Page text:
2. Experiment Procedure

In this study, Mg(OH)2 inorganic template particles were used to synthesize hollow silica through a precipitation method.
A microscale flake type magnesium hydroxide (Mg(OH)2, KISUMA 5A, 98%, average particle size 0.8 μm, KISUMA, Netherlands) was used as the inorganic template particles and sodium silicate (Na2OSiO2, sodium silicate solution. Na2O 9 ~ 10%, SiO2 28 ~ 30%, DAEJUNG, Korea) was used as the silica precursor. After dissolving in DI water, sodium silicate aqueous solutions in a range of 0.7 M to 1.1 M were prepared. Ammonium sulfate ((NH4)2SO4, Ammonium sulfate, 99.5%, JUNSEI, Japan) was used as the metal salt and aqueous solutions had the same mole fractions as the sodium silicate aqueous solutions.
Before the silica shell formation reaction, Mg(OH)2 was mixed with DI water and dispersed for 20 minutes using ultrasonic processor. If the Mg(OH)2 inorganic template particles are agglomerated or precipitated before the shell formation reaction, the surface area of the Mg(OH)2 inorganic template particles changes and the intended shell thickness or shape cannot be obtained. The fabricated Mg(OH)2 dispersions were poured into 3-neck reaction vessels and stirred at 350RPM while raising the temperature to 50°C. When this temperature was reached, a metering pump was used to drop the sodium silicate and ammonium sulfate aqueous solutions at a constant rate for the reaction to take place over 3 h, and silica shells were obtained on the surfaces of the Mg(OH)2 inorganic template particles.
In order to finally obtain hollow silica by removing the Mg(OH)2 inorganic template particles, the washed Mg(OH)2/silica core-shell particles were dispersed in 1 L of DI water and mixed followed by the addition of H2SO4 diluent at a rate of 7 g/min. When the H2SO4 diluent is added to the Mg(OH)2/Silica core-shell dispersion, the diluent seeps into the pores of the silica shell and the Mg(OH)2 template particles are dissolved, yielding microscale flake type hollow silica. Figs. 1 and 2 show a schematic diagram and the process flow of the experiment.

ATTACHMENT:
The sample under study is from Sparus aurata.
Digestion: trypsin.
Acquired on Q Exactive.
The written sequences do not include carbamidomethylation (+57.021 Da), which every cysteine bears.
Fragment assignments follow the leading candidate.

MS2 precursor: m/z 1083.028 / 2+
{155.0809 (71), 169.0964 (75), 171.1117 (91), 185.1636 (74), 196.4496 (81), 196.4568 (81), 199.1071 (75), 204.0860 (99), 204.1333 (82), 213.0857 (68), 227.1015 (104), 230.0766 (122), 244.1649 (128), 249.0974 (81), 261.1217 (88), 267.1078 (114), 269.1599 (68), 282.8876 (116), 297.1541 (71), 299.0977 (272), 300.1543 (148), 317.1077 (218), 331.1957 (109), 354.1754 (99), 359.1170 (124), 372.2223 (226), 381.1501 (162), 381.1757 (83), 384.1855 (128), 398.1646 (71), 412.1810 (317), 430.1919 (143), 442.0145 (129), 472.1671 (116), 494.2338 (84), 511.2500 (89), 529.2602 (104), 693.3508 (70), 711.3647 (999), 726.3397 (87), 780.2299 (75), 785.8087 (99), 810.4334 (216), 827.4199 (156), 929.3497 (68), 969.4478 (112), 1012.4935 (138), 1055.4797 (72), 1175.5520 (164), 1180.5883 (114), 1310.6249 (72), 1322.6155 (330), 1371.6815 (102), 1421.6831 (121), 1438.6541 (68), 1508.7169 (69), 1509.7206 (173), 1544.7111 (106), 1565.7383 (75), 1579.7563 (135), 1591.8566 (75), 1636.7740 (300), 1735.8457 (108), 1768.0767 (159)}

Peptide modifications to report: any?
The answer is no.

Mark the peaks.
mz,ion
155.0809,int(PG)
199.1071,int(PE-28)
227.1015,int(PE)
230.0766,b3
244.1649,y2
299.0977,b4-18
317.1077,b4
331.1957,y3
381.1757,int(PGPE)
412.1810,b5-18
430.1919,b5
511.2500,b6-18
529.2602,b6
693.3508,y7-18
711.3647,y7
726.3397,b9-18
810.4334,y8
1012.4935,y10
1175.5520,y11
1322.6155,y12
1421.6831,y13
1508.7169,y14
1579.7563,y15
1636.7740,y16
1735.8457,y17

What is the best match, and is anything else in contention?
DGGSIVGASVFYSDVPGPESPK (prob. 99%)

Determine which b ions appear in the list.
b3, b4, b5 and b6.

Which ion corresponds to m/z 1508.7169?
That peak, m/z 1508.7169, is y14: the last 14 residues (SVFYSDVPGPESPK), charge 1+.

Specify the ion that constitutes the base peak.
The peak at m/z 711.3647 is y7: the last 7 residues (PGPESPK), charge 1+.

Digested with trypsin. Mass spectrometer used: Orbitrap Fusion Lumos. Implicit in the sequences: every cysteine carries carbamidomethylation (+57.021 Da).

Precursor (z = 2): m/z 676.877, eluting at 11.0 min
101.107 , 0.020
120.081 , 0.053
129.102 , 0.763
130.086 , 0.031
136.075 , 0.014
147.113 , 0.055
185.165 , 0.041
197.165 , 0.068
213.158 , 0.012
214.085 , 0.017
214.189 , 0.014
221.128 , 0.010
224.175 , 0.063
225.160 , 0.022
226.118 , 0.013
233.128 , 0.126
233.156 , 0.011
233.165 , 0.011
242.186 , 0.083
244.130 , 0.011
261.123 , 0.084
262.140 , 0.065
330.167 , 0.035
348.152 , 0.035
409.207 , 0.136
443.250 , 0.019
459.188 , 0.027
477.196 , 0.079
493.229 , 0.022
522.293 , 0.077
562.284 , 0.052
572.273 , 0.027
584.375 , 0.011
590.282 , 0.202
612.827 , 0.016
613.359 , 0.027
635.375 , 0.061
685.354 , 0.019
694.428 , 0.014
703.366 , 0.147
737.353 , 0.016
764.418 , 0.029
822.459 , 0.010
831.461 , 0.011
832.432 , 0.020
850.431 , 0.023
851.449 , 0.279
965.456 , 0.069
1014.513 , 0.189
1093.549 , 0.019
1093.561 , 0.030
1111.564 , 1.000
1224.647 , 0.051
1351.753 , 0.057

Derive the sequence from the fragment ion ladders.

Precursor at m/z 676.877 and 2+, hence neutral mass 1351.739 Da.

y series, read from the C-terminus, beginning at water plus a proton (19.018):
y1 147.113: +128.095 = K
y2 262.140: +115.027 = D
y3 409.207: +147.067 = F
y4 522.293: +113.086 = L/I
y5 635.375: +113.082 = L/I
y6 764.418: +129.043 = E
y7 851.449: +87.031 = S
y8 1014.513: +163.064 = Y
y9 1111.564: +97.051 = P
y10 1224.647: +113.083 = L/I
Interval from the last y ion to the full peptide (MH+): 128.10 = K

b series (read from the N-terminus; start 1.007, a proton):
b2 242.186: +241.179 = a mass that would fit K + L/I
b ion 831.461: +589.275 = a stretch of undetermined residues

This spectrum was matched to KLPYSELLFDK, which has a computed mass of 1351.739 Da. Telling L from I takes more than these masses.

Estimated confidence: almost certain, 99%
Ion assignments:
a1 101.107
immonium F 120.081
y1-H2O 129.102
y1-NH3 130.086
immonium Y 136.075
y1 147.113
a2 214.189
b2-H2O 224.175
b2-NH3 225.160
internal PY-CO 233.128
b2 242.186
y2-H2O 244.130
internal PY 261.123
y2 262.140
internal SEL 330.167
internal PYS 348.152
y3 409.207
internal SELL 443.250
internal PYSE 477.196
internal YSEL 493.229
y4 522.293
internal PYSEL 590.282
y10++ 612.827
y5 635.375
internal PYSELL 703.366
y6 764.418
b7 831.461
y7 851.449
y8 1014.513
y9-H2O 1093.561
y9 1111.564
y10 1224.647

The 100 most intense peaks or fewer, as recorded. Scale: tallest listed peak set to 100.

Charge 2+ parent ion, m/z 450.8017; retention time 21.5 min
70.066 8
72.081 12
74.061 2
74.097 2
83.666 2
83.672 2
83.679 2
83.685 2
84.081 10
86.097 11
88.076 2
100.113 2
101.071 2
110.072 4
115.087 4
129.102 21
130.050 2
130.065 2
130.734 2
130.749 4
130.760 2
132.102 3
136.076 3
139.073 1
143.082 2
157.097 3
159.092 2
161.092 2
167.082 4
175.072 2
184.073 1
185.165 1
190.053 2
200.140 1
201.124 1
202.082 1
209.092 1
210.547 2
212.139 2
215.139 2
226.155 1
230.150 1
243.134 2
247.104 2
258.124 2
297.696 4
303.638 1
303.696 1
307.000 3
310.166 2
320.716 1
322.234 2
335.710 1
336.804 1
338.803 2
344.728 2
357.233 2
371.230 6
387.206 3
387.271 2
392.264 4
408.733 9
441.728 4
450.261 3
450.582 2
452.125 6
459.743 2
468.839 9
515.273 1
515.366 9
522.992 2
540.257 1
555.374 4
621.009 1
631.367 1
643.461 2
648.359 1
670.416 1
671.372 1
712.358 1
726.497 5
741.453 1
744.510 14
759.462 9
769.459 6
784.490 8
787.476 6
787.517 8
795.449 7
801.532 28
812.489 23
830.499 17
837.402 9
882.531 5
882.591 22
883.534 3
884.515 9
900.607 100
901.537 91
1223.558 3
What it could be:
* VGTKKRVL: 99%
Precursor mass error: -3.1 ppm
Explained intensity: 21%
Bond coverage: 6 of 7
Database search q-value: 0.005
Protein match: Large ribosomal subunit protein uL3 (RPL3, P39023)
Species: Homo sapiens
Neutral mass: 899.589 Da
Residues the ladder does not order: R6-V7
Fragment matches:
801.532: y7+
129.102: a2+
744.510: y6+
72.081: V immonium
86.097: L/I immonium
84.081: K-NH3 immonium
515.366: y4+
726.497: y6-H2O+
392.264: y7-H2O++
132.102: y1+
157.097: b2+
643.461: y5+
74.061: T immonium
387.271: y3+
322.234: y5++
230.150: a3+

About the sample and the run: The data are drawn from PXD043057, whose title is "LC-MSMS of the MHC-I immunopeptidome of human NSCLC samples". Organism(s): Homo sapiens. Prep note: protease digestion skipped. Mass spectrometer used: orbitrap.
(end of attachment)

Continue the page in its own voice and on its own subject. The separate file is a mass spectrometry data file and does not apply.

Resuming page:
A pH meter was used to observe the pH variation according to the reaction time during the silica shell formation reaction, and SEM and TEM analyses were carried out to observe the shape, shell thickness, and surface morphology of the hollow silica according to the precursor concentration. Through an XRD analysis, silica synthesis and crystallinity variation according to the precursor concentration were identified and the oil absorption was measured in order to compare the hollow volume ratio according to the hollow silica shape. The oil absorption was calculated by measuring the maximum paraffin weight absorbable by the hollow silica when minute amounts of liquid paraffin of 25 ~ 35 cst viscosity were dropped on 1 g of the synthesized hollow silica powder and the measured maximum absorbed paraffin weight was divided by the paraffin density (0.85 g/cc).
Table 1 shows the conditions of the constant 0.8 M concentration of Mg(OH)2 for the hollow silica synthesis, the constant mole ratio of 1:1 for sodium silicate and ammonium sulfate, and the various concentrations of the sodium silicate ranging from 0.5 M to 1.1 M.

3. Results and Discussion

By forming silica shells on the surface of the Mg(OH)2 inorganic template and removing the inorganic template through acid treatment, micro flake type hollow silica was obtained. Fig. 3 shows Scanning Electron Microscope images (SEM, Nova SEM 450, FEI Co., acceleration voltage 10 kV, Spot size 3.5) of the hollow silica particles according to the silica precursor concentration.